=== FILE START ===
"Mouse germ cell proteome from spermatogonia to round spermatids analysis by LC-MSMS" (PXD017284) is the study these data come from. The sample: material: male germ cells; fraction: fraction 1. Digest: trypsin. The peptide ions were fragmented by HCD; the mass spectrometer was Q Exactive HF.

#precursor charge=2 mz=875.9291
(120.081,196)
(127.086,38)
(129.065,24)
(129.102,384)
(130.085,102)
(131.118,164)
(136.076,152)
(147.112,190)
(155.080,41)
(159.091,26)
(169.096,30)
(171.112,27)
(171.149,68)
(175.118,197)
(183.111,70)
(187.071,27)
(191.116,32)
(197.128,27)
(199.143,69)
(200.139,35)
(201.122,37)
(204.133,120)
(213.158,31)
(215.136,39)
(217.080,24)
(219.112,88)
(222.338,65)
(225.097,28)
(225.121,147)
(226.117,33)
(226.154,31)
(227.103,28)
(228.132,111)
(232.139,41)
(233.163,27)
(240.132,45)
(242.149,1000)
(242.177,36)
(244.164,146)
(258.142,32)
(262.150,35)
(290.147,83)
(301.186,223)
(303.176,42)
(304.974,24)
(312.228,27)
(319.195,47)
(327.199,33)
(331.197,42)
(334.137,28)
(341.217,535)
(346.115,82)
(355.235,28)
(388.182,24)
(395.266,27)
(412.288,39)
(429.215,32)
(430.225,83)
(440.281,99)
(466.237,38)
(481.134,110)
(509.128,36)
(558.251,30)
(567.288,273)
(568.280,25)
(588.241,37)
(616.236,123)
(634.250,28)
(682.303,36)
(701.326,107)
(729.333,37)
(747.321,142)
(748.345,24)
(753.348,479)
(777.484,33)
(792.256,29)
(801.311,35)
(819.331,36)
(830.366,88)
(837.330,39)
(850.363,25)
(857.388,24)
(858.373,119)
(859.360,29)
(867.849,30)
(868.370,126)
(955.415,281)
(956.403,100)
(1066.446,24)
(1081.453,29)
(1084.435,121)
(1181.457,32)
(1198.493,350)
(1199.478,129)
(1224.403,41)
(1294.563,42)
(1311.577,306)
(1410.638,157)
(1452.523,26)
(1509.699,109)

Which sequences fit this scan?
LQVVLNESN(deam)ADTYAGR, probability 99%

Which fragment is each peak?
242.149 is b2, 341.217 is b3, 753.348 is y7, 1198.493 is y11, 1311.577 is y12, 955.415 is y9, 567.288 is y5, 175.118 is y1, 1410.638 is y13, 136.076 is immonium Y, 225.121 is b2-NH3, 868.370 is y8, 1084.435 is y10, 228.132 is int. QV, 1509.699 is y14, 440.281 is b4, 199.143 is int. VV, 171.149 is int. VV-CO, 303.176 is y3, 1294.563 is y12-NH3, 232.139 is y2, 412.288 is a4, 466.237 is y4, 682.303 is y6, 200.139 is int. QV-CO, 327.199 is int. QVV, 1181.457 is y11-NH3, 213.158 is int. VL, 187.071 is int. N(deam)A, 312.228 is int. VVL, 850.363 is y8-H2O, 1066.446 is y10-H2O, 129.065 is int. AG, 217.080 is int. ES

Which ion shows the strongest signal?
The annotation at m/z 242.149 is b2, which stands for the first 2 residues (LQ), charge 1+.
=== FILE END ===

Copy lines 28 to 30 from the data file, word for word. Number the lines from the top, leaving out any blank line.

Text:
(219.112,88)
(222.338,65)
(225.097,28)